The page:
15 Books I Loved in 2015 – Second Five


Here are some more of my favourite books of 2015! Reviewed here are Crow Moon, The Winner’s Crime, Queen of Shadows, Winter and Six of Crows. 

  • Crow Moon, Anna McKerrow 

My rating:  * * * * * 

Series: #1 Crow Moon Series

Publisher: Quercus

Publication date: March 2015

‘Danny is a fun-loving 16-year-old looking for a father figure and falling in love with a different girl every day. He certainly doesn’t want to follow in his mum’s witchy footsteps.

Just as his community is being threatened by gangs intent on finding a lucrative power source to sell to the world, Danny discovers he is stunningly powerful. And when he falls for Saba, a gorgeous but capricious girl sorceress, he thinks maybe the witch thing might not be such a bad idea…

But what cost will Danny pay as, with his community on the brink of war, he finds that love and sorcery are more dangerous than he ever imagined?

Wickedness and passion combine in this coming-of-age adventure.’

Crow Moon is a fantastic and refreshing novel. The premise is that fighting over coal and oil has resulted in two separate communities – the Greenworld, a pagan society in the South West of England and the Redworld, rife with crime and consumerism. Tensions between the two are rising. What I enjoy about this concept is that it’s not to far away to be accessible – with our non-renewable resources rapidly dwindling, it’s a fantasy firmly rooted in reality, and this makes it more convincing. 

I also really like the fact that Danny, the protagonist, has a vivid and clear voice, right from the opening. He’s rash, and bored, ready to risk everything for girls and flirtations. His narration is distinctive. It’s also very humorous at times.

Additionally, I love that there is clear character growth for Danny over the course of the novel. He moves from being headstrong and ignorant about magic and his mother’s powers, to being more reflective, with more important priorities, and aware of the consequences of his actions. It’s always really interesting to be able to look back when finishing a novel at how far a character has come. 

Melz, Saba’s sister, is a very intriguing character, with her hostile personality, her representation by the goddess of destruction, Morrigan, and her drawings of Tom.  I’m glad to see that she is the protagonist of book two, as she was a standout for me.  

The elements of Celtic mythology included in the novel are fascinating – the triskele, Morrigan, the crow goddess, and the rituals described. I also particularly like the fact that the setting includes areas such as Tintagel, as I spend a lot of time in Cornwall. 

Overall, I think that Crow Moon is a unique take on magic, and has a vivid setting and characters. I’m very excited to read the second novel, Red Witch.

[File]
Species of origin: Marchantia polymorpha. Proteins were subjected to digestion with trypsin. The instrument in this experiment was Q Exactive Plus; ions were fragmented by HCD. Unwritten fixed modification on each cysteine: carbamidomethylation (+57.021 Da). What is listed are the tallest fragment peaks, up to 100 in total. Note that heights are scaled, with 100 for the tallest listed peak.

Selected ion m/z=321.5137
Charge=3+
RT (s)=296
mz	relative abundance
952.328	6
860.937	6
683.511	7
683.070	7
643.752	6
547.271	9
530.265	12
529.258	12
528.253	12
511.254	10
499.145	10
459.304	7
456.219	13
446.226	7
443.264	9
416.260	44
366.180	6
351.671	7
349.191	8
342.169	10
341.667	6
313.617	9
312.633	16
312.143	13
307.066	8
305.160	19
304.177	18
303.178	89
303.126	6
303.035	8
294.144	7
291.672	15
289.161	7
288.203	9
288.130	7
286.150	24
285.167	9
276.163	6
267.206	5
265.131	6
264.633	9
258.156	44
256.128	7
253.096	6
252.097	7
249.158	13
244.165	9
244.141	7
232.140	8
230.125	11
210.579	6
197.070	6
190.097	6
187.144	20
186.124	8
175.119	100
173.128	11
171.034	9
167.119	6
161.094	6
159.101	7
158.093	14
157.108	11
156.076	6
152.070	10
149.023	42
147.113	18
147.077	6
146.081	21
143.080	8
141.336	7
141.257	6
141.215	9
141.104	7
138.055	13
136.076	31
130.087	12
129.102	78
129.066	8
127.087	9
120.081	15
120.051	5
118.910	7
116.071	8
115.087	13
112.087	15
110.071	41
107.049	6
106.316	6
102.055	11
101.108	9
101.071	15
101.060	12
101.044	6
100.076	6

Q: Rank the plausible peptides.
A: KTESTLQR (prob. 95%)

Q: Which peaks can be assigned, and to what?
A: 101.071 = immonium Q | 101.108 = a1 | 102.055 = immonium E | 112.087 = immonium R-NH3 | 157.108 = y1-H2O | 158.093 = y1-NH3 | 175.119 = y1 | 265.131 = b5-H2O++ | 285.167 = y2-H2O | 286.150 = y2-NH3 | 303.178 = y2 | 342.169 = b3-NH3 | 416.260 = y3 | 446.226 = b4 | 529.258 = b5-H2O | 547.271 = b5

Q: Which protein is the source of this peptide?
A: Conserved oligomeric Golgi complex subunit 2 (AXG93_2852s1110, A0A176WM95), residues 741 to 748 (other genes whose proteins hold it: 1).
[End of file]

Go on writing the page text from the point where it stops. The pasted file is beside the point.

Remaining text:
• The Winner’s Crime, Marie Rutkoski

My rating:  * * * * * 

Series: #2 The Winner’s Curse Series

Publisher: Bloomsbury

Publication date: March 2015

Goodreads synopsis: ‘Book two of the dazzling Winner’s Trilogy is a fight to the death as Kestrel risks betrayal of country for love.

The engagement of Lady Kestrel to Valoria’s crown prince means one celebration after another. But to Kestrel it means living in a cage of her own making. As the wedding approaches, she aches to tell Arin the truth about her engagement… if she could only trust him. Yet can she even trust herself? For—unknown to Arin—Kestrel is becoming a skilled practitioner of deceit: an anonymous spy passing information to Herran, and close to uncovering a shocking secret.

As Arin enlists dangerous allies in the struggle to keep his country’s freedom, he can’t fight the suspicion that Kestrel knows more than she shows. In the end, it might not be a dagger in the dark that cuts him open, but the truth. And when that happens, Kestrel and Arin learn just how much their crimes will cost them.’

I loved The Winner’s Curse but this sequel is even better! The stakes are higher, and there are more heartaches, more twists and turns, more political intrigues, and more games where no one truly wins.

My favourite scene is one where Kestrel is walking by the canal in disguise, and Arin is in that area, too. He walks past Kestral, but suddenly turns back, part of him recognising her, and first he is moving slowly, then he’s more sure, and he’s running, and there is a tremendous buildup of tension, and a vivid image of his desperate movements towards her. Hurry, said his feet. Hurry, said his heart.’ It’s absolutely captivating, and because you’re so attached to these characters, you are willing Arin on with all the force you can.